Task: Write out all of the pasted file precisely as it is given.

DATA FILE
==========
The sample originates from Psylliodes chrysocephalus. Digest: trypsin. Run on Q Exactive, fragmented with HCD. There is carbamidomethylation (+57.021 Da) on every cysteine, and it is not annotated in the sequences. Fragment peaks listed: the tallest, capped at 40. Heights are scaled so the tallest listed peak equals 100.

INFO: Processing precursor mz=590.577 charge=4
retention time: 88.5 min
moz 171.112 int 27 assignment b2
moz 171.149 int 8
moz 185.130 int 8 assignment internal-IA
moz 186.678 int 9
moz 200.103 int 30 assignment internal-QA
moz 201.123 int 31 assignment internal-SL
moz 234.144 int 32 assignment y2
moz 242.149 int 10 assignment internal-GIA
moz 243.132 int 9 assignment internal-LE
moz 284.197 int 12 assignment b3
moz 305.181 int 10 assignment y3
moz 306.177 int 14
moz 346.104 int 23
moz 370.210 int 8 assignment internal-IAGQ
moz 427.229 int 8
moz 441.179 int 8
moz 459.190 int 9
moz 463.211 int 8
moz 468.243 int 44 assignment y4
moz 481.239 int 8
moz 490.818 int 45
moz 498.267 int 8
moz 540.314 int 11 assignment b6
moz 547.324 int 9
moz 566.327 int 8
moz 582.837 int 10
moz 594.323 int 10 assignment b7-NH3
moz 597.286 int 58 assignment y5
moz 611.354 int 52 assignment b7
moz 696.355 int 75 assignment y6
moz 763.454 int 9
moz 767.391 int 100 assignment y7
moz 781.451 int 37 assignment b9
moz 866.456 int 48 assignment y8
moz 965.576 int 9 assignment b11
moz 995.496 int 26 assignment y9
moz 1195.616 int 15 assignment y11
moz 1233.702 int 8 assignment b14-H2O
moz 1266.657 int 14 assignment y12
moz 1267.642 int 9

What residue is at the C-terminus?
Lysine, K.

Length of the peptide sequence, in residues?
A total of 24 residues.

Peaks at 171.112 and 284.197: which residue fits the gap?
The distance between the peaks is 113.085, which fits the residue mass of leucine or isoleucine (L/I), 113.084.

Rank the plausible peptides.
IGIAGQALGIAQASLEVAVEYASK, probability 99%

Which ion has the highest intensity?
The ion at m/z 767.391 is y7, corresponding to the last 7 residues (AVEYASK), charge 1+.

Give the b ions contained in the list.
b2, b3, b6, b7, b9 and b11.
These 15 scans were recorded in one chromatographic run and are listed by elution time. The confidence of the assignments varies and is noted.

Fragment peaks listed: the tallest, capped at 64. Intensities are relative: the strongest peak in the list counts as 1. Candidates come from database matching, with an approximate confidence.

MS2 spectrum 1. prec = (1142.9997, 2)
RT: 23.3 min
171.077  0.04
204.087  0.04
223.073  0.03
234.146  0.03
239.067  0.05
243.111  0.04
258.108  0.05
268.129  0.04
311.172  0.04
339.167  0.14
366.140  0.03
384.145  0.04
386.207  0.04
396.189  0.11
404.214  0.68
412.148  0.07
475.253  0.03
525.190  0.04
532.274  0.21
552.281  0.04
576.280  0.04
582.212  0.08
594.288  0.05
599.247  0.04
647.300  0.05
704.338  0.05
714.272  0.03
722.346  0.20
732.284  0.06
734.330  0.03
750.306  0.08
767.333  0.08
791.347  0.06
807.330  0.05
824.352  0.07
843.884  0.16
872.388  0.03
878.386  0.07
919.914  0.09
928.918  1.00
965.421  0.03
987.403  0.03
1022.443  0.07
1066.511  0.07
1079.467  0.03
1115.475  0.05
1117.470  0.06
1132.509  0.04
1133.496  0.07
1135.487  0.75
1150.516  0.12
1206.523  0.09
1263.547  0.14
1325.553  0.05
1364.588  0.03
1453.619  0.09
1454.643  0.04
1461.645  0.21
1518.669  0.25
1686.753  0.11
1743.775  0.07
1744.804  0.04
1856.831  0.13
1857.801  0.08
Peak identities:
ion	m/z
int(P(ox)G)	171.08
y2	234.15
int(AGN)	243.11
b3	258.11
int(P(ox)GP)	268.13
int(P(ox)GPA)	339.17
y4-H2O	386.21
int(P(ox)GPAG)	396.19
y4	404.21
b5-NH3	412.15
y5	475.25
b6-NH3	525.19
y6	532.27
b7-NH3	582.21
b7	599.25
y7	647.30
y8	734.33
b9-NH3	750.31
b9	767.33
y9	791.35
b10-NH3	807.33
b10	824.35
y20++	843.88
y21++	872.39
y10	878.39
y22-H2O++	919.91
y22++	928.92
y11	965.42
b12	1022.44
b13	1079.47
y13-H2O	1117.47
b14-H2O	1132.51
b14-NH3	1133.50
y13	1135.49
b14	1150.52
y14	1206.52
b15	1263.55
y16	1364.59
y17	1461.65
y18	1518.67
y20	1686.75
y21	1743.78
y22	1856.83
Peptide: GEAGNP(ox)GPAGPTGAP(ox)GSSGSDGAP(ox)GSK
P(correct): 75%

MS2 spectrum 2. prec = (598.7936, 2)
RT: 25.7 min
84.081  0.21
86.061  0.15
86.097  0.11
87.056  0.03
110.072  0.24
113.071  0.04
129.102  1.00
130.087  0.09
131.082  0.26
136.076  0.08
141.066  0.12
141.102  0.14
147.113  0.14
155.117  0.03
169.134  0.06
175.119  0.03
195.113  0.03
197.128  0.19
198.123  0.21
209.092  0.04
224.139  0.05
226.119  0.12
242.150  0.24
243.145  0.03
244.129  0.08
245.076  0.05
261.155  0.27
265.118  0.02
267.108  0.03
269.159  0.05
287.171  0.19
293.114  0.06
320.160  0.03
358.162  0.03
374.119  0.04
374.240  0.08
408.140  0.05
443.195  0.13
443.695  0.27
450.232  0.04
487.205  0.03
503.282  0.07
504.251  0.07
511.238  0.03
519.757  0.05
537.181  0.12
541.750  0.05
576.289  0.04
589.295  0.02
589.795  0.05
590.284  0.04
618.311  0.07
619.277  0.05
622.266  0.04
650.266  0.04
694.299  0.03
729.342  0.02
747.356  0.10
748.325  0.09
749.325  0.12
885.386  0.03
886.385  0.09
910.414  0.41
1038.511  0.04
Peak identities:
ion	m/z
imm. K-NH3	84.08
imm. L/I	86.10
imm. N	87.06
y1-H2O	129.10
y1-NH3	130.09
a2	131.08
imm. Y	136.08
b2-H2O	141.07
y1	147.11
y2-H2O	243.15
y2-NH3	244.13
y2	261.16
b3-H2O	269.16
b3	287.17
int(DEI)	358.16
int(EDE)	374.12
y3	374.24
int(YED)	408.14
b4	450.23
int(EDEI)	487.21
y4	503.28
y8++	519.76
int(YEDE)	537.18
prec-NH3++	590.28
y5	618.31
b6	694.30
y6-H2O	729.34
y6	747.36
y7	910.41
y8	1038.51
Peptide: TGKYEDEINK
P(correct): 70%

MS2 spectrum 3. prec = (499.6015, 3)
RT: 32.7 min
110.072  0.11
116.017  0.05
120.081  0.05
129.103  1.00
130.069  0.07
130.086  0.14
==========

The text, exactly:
The sample originates from Psylliodes chrysocephalus. Digest: trypsin. Run on Q Exactive, fragmented with HCD. There is carbamidomethylation (+57.021 Da) on every cysteine, and it is not annotated in the sequences. Fragment peaks listed: the tallest, capped at 40. Heights are scaled so the tallest listed peak equals 100.

INFO: Processing precursor mz=590.577 charge=4
retention time: 88.5 min
moz 171.112 int 27 assignment b2
moz 171.149 int 8
moz 185.130 int 8 assignment internal-IA
moz 186.678 int 9
moz 200.103 int 30 assignment internal-QA
moz 201.123 int 31 assignment internal-SL
moz 234.144 int 32 assignment y2
moz 242.149 int 10 assignment internal-GIA
moz 243.132 int 9 assignment internal-LE
moz 284.197 int 12 assignment b3
moz 305.181 int 10 assignment y3
moz 306.177 int 14
moz 346.104 int 23
moz 370.210 int 8 assignment internal-IAGQ
moz 427.229 int 8
moz 441.179 int 8
moz 459.190 int 9
moz 463.211 int 8
moz 468.243 int 44 assignment y4
moz 481.239 int 8
moz 490.818 int 45
moz 498.267 int 8
moz 540.314 int 11 assignment b6
moz 547.324 int 9
moz 566.327 int 8
moz 582.837 int 10
moz 594.323 int 10 assignment b7-NH3
moz 597.286 int 58 assignment y5
moz 611.354 int 52 assignment b7
moz 696.355 int 75 assignment y6
moz 763.454 int 9
moz 767.391 int 100 assignment y7
moz 781.451 int 37 assignment b9
moz 866.456 int 48 assignment y8
moz 965.576 int 9 assignment b11
moz 995.496 int 26 assignment y9
moz 1195.616 int 15 assignment y11
moz 1233.702 int 8 assignment b14-H2O
moz 1266.657 int 14 assignment y12
moz 1267.642 int 9

What residue is at the C-terminus?
Lysine, K.

Length of the peptide sequence, in residues?
A total of 24 residues.

Peaks at 171.112 and 284.197: which residue fits the gap?
The distance between the peaks is 113.085, which fits the residue mass of leucine or isoleucine (L/I), 113.084.

Rank the plausible peptides.
IGIAGQALGIAQASLEVAVEYASK, probability 99%

Which ion has the highest intensity?
The ion at m/z 767.391 is y7, corresponding to the last 7 residues (AVEYASK), charge 1+.

Give the b ions contained in the list.
b2, b3, b6, b7, b9 and b11.
These 15 scans were recorded in one chromatographic run and are listed by elution time. The confidence of the assignments varies and is noted.

Fragment peaks listed: the tallest, capped at 64. Intensities are relative: the strongest peak in the list counts as 1. Candidates come from database matching, with an approximate confidence.

MS2 spectrum 1. prec = (1142.9997, 2)
RT: 23.3 min
171.077  0.04
204.087  0.04
223.073  0.03
234.146  0.03
239.067  0.05
243.111  0.04
258.108  0.05
268.129  0.04
311.172  0.04
339.167  0.14
366.140  0.03
384.145  0.04
386.207  0.04
396.189  0.11
404.214  0.68
412.148  0.07
475.253  0.03
525.190  0.04
532.274  0.21
552.281  0.04
576.280  0.04
582.212  0.08
594.288  0.05
599.247  0.04
647.300  0.05
704.338  0.05
714.272  0.03
722.346  0.20
732.284  0.06
734.330  0.03
750.306  0.08
767.333  0.08
791.347  0.06
807.330  0.05
824.352  0.07
843.884  0.16
872.388  0.03
878.386  0.07
919.914  0.09
928.918  1.00
965.421  0.03
987.403  0.03
1022.443  0.07
1066.511  0.07
1079.467  0.03
1115.475  0.05
1117.470  0.06
1132.509  0.04
1133.496  0.07
1135.487  0.75
1150.516  0.12
1206.523  0.09
1263.547  0.14
1325.553  0.05
1364.588  0.03
1453.619  0.09
1454.643  0.04
1461.645  0.21
1518.669  0.25
1686.753  0.11
1743.775  0.07
1744.804  0.04
1856.831  0.13
1857.801  0.08
Peak identities:
ion	m/z
int(P(ox)G)	171.08
y2	234.15
int(AGN)	243.11
b3	258.11
int(P(ox)GP)	268.13
int(P(ox)GPA)	339.17
y4-H2O	386.21
int(P(ox)GPAG)	396.19
y4	404.21
b5-NH3	412.15
y5	475.25
b6-NH3	525.19
y6	532.27
b7-NH3	582.21
b7	599.25
y7	647.30
y8	734.33
b9-NH3	750.31
b9	767.33
y9	791.35
b10-NH3	807.33
b10	824.35
y20++	843.88
y21++	872.39
y10	878.39
y22-H2O++	919.91
y22++	928.92
y11	965.42
b12	1022.44
b13	1079.47
y13-H2O	1117.47
b14-H2O	1132.51
b14-NH3	1133.50
y13	1135.49
b14	1150.52
y14	1206.52
b15	1263.55
y16	1364.59
y17	1461.65
y18	1518.67
y20	1686.75
y21	1743.78
y22	1856.83
Peptide: GEAGNP(ox)GPAGPTGAP(ox)GSSGSDGAP(ox)GSK
P(correct): 75%

MS2 spectrum 2. prec = (598.7936, 2)
RT: 25.7 min
84.081  0.21
86.061  0.15
86.097  0.11
87.056  0.03
110.072  0.24
113.071  0.04
129.102  1.00
130.087  0.09
131.082  0.26
136.076  0.08
141.066  0.12
141.102  0.14
147.113  0.14
155.117  0.03
169.134  0.06
175.119  0.03
195.113  0.03
197.128  0.19
198.123  0.21
209.092  0.04
224.139  0.05
226.119  0.12
242.150  0.24
243.145  0.03
244.129  0.08
245.076  0.05
261.155  0.27
265.118  0.02
267.108  0.03
269.159  0.05
287.171  0.19
293.114  0.06
320.160  0.03
358.162  0.03
374.119  0.04
374.240  0.08
408.140  0.05
443.195  0.13
443.695  0.27
450.232  0.04
487.205  0.03
503.282  0.07
504.251  0.07
511.238  0.03
519.757  0.05
537.181  0.12
541.750  0.05
576.289  0.04
589.295  0.02
589.795  0.05
590.284  0.04
618.311  0.07
619.277  0.05
622.266  0.04
650.266  0.04
694.299  0.03
729.342  0.02
747.356  0.10
748.325  0.09
749.325  0.12
885.386  0.03
886.385  0.09
910.414  0.41
1038.511  0.04
Peak identities:
ion	m/z
imm. K-NH3	84.08
imm. L/I	86.10
imm. N	87.06
y1-H2O	129.10
y1-NH3	130.09
a2	131.08
imm. Y	136.08
b2-H2O	141.07
y1	147.11
y2-H2O	243.15
y2-NH3	244.13
y2	261.16
b3-H2O	269.16
b3	287.17
int(DEI)	358.16
int(EDE)	374.12
y3	374.24
int(YED)	408.14
b4	450.23
int(EDEI)	487.21
y4	503.28
y8++	519.76
int(YEDE)	537.18
prec-NH3++	590.28
y5	618.31
b6	694.30
y6-H2O	729.34
y6	747.36
y7	910.41
y8	1038.51
Peptide: TGKYEDEINK
P(correct): 70%

MS2 spectrum 3. prec = (499.6015, 3)
RT: 32.7 min
110.072  0.11
116.017  0.05
120.081  0.05
129.103  1.00
130.069  0.07
130.086  0.14